So dont get discourage, remember they can only hired certain amount of people because they may not have anyone to train new grads. Some hospitals prefer at least 1 yr acute experience. Try a teaching hospital ...look up sole information to ace the interview and have patience. good luck
I would encourage you to keep trying and finding extra credentials that’ll make your resume appear good to employers. You could volunteer or job shadow with the local hospital to get a field of the acute care setting. I worked in LTC and SNF facilities for over five years since I got my RN license. This year I decided to move to acute care, specifically the ICU. It was a big move but I kept pushing. I just recently accepted a position in the ICU.
Have you applied to HCA west hills hospital and medical center? I know they have openings for nurses
You accepted a job you were not prepared for. It has hindered your experience in bedside care. Thus you have no bedside experience.
The nurse profession, in my opinion, has developed a mistrust of each other. Youv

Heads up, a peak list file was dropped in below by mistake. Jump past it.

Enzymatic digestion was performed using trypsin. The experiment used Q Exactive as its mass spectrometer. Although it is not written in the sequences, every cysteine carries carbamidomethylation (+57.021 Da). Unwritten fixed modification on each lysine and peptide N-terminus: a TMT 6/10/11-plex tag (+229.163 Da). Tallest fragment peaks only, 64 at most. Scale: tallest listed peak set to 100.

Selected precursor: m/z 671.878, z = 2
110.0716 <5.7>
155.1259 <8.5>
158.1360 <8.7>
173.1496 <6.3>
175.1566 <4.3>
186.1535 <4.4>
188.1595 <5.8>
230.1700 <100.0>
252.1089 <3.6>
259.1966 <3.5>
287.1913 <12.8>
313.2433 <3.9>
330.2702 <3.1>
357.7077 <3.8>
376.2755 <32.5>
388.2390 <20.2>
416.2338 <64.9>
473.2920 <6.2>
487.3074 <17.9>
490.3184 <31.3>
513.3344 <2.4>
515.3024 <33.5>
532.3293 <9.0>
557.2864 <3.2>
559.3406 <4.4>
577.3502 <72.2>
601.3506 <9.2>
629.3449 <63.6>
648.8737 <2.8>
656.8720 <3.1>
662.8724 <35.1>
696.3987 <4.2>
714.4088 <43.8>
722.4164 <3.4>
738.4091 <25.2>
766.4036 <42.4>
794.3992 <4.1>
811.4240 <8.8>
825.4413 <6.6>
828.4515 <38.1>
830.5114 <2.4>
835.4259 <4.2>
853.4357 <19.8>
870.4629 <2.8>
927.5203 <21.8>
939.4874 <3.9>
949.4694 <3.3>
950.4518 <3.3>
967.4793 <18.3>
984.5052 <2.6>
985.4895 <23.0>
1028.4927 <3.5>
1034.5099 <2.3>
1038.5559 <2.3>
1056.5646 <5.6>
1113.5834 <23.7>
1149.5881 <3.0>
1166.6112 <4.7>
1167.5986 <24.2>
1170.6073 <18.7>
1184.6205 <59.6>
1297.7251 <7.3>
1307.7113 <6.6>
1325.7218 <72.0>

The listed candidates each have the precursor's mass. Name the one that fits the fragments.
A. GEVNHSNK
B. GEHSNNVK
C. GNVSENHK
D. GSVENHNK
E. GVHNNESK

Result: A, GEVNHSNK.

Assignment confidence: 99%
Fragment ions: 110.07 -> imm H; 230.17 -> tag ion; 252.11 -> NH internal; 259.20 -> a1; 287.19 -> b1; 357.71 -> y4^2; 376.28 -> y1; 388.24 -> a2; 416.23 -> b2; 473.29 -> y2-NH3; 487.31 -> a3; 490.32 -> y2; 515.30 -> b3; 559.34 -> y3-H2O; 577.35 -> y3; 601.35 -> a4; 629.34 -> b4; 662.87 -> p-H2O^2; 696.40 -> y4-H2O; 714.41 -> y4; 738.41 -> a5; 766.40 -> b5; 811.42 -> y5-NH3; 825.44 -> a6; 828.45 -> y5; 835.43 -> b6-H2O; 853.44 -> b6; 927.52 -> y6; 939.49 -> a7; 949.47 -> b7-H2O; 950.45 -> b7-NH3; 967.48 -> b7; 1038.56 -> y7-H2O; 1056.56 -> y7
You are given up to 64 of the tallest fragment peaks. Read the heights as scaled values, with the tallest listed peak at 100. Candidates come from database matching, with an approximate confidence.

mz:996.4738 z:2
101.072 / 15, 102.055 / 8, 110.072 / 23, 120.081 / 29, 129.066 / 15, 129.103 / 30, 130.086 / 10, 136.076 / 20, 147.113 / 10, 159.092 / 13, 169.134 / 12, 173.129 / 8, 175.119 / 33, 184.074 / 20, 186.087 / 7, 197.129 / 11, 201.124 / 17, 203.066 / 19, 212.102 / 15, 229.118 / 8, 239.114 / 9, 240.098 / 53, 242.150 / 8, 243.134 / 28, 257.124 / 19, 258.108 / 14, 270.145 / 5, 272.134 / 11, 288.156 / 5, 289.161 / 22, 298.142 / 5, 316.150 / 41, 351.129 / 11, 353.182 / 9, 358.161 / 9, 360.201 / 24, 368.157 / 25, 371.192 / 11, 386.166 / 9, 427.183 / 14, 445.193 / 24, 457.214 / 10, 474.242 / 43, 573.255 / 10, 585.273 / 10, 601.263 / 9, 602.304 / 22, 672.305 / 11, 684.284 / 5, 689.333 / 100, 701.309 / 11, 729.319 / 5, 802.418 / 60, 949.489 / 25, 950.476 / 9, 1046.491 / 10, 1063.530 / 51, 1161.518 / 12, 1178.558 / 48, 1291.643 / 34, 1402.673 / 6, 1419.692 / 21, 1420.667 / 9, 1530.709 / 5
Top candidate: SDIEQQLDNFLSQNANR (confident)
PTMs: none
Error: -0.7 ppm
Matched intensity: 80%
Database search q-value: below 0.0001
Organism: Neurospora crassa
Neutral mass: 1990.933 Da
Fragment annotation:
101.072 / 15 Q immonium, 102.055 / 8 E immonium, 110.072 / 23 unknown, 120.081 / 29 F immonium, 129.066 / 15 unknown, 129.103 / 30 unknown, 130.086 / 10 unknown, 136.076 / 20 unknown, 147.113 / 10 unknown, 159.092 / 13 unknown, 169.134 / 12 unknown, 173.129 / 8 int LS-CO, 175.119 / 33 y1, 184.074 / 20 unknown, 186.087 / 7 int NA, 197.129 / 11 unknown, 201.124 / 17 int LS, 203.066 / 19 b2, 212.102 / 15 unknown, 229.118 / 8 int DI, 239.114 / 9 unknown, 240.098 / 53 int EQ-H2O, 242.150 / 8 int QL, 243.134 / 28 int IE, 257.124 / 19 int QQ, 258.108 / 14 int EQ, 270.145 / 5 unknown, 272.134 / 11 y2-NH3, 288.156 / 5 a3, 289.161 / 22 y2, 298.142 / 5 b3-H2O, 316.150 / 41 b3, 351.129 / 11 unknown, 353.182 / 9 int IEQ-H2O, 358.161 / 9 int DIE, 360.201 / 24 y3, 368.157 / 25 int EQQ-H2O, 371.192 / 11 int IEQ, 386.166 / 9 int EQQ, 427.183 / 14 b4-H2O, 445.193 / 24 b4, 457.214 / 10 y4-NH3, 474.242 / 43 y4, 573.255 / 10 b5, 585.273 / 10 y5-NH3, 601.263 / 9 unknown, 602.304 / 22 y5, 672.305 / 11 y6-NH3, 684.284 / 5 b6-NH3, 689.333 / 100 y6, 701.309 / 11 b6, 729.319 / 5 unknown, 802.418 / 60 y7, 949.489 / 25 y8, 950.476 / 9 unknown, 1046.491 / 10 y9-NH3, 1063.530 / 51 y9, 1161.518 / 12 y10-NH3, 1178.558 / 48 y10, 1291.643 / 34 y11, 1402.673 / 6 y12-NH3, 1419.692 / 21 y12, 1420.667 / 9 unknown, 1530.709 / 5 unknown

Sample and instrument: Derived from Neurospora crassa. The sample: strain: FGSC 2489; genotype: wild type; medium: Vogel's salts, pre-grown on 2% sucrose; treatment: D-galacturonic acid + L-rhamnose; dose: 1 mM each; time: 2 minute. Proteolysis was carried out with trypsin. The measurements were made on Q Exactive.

started off on the wrong foot.
Since you never had a chance to practice as a skilled RN, you might want to market yourself as a new RN graduate. Then, you will be considered for their internship program. I am assuming that wherever you apply will have one in place for you to transition into the nursing role.
It may interest you to find out the reasons for rejection. Feedback from the recruiter(s)may help. If you're sincere about your inquiries as to how you may improve your chances to get hired in an acute care setting, they would most likely give you constructive feedback. You may also consider joining an RN internship program. Acute care settings are not what they used to be. My guess is that most acute care settings want experienced RNs to meet the immediate acuity level of their patients. We need nurses so pick an institution that is willing to give you the experience as a new (acute care) RN.
You dont mention how long you had the job. The key is length if time on the job. Most companies want minimum of 1 year continuous work to be considered.
For example if you worked 6 week contact in 2020 and nothing more, I would pass on your resume. However you you have 2 years of experience that is continuous I would bring you on for an interview
Work PRN 1 to 2 days a week. Get back in the Acute swing slowly. Study.
Ask for a position that is a re-entry precrepted transitional role, such as: a New grad program, or a precepted general med surgical position. Yale New Haven health has several programs like these listed, but the jobs are in Connecticut.
Consider applying for a Federal RN position; pre-cepted, then laterally move later. The military is an option that offers tuition forgiveness as does the VA. The VA is actively recruiting Case managers for their homeless care teams - nationwide! The VA also honors time in service for years served in the military and combines that time toward Federal Nursing Service.